Bro. Mel Tichota OSB RIP
After a long period of declining health, Brother Mel Tichota OSB passed away early this afternoon after a one day stay at the Josie Harper Hospice House. A memorial Mass will be scheduled at a later date. Additional details will be provided as soon as information is available.
Below is an article featured in the most recent Michaeleen
By Jacob Gathje ’20
Even in his old age, his past athleticism shines through. The painstaking walk across the room does not show it, but the powerful toss of the wooden cane into the couch does. Despite the white hair and sunken eyes, his broad shoulders still stand out.
In his younger years as a monk, Br. Mel Tichota ‘60 was well-known for his physical prowess. Although he has slowed down a bit, his personality still stands out. .
“He’s a genuine person,” Br. Luke Clinton said. “He’s very down to earth. He’s put in a lot of physical work over the years. We were novices in the monastery together, and we planted trees. I think he could dig three holes in the time it took me to dig one.”
However, in his old age, as his strength and young looks have started to leave him, he still talks about his time in the seminary and monastery as if they were just yesterday. Over the years, he has seen the evolution from monastery to seminary to high school.
“I’ve been here for 42 years, and they’ve gone very quickly,” he said. “The change is unbelievable.”
According to Br. Mel, the school has gone through three stages, the first of which being the seminary.
“As a seminary you had farm kids, ranch kids, Native American kids, and kids from the whole Midwest,” he said. “It was a bunch of guys studying. Most didn’t graduate.”
The second stage came during the years before and after the seminary transitioned into a seven day boarding high school and legendary coach Jim “Killer” Kane was hired.
“The second period was when it was really a sports school,” Br. Mel said. “Coach Kane put us on the map. He had all his athletes here all the time, so he could coach forever. They weren’t going to go anywhere.”
The final stage is the school today, focused on academic gains and college preparation.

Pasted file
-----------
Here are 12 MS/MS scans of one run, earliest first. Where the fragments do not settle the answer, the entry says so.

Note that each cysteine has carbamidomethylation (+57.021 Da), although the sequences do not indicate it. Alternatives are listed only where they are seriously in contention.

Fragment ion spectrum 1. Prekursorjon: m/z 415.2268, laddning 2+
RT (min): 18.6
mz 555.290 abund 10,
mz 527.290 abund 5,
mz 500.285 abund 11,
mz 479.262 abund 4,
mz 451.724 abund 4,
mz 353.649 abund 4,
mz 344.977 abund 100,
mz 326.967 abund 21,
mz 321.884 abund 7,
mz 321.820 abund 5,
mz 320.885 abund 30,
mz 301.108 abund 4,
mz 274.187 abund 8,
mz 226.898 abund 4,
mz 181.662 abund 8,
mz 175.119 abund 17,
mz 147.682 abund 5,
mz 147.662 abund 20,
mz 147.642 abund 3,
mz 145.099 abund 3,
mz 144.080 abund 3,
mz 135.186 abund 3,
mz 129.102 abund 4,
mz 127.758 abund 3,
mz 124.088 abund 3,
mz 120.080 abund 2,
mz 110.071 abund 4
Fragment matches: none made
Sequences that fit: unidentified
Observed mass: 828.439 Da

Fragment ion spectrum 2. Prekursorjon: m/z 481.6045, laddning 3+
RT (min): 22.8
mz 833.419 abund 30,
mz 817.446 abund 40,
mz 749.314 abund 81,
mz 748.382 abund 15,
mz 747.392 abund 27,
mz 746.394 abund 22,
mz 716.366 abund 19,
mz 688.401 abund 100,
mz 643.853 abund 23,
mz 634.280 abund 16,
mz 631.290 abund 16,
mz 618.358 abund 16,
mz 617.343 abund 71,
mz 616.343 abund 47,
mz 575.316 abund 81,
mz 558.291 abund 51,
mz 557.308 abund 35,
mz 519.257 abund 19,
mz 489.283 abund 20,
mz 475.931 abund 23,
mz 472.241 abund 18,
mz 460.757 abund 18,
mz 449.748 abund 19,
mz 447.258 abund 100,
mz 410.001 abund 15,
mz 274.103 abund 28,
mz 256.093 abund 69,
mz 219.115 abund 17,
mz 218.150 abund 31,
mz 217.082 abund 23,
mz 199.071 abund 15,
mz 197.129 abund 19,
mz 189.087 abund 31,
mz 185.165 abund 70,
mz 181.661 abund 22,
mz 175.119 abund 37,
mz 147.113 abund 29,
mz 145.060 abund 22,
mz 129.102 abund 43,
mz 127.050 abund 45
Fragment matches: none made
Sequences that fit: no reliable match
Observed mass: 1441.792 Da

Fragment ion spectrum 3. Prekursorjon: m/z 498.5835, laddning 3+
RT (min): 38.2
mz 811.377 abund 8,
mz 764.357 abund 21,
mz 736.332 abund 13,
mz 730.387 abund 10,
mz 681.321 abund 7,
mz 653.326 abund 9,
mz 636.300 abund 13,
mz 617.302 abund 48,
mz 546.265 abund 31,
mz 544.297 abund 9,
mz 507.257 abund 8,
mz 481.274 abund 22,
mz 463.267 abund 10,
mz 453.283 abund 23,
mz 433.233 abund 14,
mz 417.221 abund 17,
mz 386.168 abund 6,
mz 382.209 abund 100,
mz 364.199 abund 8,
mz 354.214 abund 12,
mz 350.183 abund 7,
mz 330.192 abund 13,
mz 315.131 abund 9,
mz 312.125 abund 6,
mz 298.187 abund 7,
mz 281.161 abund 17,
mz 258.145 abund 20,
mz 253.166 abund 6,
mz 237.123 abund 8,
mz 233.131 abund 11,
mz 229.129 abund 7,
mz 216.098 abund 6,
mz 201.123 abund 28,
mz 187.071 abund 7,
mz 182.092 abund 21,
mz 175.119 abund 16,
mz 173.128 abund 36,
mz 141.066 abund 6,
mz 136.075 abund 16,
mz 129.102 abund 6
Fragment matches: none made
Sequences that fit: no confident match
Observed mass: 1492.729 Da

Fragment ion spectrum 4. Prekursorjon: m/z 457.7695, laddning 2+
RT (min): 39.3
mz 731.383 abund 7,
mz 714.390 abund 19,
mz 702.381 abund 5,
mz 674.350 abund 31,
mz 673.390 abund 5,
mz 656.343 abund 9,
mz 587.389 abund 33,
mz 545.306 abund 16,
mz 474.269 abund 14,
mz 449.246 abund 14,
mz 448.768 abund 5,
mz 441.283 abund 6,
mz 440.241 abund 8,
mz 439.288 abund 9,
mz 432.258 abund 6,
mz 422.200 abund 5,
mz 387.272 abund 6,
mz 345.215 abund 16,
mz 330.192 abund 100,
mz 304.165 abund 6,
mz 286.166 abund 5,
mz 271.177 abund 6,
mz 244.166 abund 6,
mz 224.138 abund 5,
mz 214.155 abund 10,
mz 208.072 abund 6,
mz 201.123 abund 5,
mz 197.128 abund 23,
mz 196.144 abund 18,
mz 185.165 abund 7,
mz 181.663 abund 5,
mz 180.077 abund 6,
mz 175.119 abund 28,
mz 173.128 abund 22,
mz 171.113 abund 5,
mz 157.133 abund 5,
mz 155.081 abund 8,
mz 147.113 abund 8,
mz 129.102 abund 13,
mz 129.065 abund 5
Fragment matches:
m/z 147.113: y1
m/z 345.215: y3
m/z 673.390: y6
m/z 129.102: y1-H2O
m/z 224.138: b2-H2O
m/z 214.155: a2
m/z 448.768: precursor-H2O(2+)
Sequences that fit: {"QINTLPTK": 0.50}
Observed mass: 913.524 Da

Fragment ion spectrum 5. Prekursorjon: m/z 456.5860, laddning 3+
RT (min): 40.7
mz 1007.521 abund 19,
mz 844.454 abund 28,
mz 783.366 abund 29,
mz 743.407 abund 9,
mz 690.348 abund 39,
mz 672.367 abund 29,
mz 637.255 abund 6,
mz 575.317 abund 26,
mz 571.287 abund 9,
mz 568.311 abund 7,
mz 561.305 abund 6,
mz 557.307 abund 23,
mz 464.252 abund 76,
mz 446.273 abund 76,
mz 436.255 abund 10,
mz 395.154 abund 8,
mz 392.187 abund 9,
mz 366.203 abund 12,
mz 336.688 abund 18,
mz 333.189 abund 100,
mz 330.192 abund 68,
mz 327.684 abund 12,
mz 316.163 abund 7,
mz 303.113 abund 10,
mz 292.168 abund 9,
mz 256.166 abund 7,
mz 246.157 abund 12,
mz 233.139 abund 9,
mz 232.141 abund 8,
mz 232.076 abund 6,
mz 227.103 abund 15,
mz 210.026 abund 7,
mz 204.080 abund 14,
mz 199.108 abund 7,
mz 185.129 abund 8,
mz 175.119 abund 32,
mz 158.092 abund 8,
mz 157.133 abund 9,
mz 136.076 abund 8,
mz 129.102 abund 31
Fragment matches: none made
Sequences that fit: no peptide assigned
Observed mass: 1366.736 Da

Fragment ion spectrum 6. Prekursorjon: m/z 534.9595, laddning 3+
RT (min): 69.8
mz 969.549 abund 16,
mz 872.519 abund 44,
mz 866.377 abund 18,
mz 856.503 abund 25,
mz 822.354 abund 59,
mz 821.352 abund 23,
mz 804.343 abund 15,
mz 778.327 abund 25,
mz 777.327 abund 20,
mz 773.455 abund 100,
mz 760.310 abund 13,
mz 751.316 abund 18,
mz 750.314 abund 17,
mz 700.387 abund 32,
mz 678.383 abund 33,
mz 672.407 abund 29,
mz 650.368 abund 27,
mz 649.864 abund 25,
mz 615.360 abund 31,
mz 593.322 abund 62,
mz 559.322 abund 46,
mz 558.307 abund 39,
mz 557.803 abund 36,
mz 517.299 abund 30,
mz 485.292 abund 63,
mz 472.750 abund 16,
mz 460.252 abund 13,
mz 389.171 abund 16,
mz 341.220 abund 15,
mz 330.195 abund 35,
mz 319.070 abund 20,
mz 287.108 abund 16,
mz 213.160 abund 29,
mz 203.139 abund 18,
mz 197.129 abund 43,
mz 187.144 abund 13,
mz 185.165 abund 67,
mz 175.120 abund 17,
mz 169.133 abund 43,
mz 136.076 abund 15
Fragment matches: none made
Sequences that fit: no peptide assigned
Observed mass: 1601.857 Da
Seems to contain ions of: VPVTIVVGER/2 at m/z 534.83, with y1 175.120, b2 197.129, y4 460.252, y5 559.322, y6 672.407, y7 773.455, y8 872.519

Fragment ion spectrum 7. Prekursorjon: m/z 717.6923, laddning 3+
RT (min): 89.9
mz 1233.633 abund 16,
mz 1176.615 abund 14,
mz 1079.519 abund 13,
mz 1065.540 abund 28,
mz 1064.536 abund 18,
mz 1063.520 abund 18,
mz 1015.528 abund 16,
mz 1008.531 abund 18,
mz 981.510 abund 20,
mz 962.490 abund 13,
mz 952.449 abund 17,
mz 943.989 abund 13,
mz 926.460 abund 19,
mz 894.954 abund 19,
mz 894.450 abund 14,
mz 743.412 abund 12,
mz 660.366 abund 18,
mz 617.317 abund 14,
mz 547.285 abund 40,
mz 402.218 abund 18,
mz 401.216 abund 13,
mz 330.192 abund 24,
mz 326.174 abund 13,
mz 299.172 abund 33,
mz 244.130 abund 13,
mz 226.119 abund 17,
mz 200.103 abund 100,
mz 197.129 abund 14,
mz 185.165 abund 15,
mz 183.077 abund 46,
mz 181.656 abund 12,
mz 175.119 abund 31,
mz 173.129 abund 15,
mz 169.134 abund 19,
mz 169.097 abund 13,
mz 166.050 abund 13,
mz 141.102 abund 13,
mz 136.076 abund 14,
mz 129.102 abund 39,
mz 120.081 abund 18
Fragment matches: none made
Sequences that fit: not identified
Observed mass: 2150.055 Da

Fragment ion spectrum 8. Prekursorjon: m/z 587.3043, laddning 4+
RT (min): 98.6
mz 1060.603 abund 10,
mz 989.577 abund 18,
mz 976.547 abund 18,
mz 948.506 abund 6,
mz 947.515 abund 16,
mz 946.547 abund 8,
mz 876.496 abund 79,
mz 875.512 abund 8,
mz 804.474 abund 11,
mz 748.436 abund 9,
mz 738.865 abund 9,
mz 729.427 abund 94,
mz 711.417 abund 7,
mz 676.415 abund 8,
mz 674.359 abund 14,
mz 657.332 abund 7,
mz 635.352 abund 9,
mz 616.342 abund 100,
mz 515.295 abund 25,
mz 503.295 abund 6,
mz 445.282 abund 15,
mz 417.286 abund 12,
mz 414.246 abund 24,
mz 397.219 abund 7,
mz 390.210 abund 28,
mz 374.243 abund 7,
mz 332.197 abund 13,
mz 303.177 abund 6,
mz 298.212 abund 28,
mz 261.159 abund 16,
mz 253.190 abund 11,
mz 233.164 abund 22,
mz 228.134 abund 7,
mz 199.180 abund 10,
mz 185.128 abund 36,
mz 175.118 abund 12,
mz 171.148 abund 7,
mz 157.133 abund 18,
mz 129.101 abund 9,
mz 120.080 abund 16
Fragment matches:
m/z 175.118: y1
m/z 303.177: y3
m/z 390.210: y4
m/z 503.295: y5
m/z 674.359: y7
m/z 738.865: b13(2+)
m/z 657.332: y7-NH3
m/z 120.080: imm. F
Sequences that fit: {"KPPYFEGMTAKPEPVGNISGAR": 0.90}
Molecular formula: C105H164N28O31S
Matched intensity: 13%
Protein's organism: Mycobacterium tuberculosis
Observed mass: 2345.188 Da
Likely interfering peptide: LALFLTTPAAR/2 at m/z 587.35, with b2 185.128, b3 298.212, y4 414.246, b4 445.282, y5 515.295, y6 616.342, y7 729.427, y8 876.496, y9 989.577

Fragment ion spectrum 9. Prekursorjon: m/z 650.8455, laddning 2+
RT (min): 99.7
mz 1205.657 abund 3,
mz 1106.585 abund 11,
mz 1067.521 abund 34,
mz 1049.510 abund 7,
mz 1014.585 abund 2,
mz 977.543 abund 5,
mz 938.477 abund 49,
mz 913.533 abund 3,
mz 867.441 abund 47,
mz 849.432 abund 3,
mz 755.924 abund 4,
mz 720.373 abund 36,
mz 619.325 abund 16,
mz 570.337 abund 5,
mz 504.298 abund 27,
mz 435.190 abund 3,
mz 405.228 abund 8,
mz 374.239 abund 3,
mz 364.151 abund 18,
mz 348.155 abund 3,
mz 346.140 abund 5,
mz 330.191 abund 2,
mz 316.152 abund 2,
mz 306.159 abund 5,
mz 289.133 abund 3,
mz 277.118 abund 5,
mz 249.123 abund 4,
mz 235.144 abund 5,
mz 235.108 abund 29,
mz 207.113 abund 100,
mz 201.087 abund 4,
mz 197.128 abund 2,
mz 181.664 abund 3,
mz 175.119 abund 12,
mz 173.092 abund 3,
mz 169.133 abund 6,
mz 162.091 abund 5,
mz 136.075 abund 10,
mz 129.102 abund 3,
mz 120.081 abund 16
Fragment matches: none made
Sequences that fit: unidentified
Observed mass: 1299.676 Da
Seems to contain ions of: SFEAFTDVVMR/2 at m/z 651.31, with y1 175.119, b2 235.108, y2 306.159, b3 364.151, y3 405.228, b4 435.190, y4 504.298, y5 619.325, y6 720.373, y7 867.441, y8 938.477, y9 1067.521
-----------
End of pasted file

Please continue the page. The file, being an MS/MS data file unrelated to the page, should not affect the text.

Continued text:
“With the new school building, it’s really a professional, elite school,” he said. “When I was here, there was nothing professional or elite about it.”
Despite all of the changes, there has been one constant in Br. Mel’s life since he joined the monastery: the routine of monastic life.
“It’s healthy,” he said. “Monastic life has a good routine: prayer, meals, recreation. You go to bed at the same time and wake up at the same time.”
A large part of that routine is the prayer and work life, also things Br. Mel has enjoyed over the years.
“What I love most is the prayer life,” he said. “Monks are men of prayer. That’s what we’re here for. Work is important, too. Back in the day we did everything from bale hay to taking care of the horses. You were always asked to just help.”
Even though he enjoys the prayer and work portion of monastic life, that does not mean it has all been without struggle. Difficulties between monks are always prevalent.
“The hardest part would be living with other people you would usually choose not to live with,” he said. “Out in the world, if you don’t like somebody, you leave or go work out.”
However, that is not an option for members of the monastery. According to Br. Mel, the thing that allows people to find a way to live with each other is the rule they live by.
“The Rule of St. Benedict is such an intricate masterpiece,” he said. “Otherwise, how can you do this and get along with everybody?”
With the help of the Rule of St. Benedict, Br. Mel has been able to do a multitude of things since he joined the monastery. However, his health has recently slowed his ability to do many of them.
“Teaching, driving the buses, working at the camp, and spinning ropes are all things I loved to do,” he said. “I can’t do it anymore, but I would if I could.”
Although he cannot do those activities, Br. Mel would not want to be anywhere else.
“I love my life here,” he said.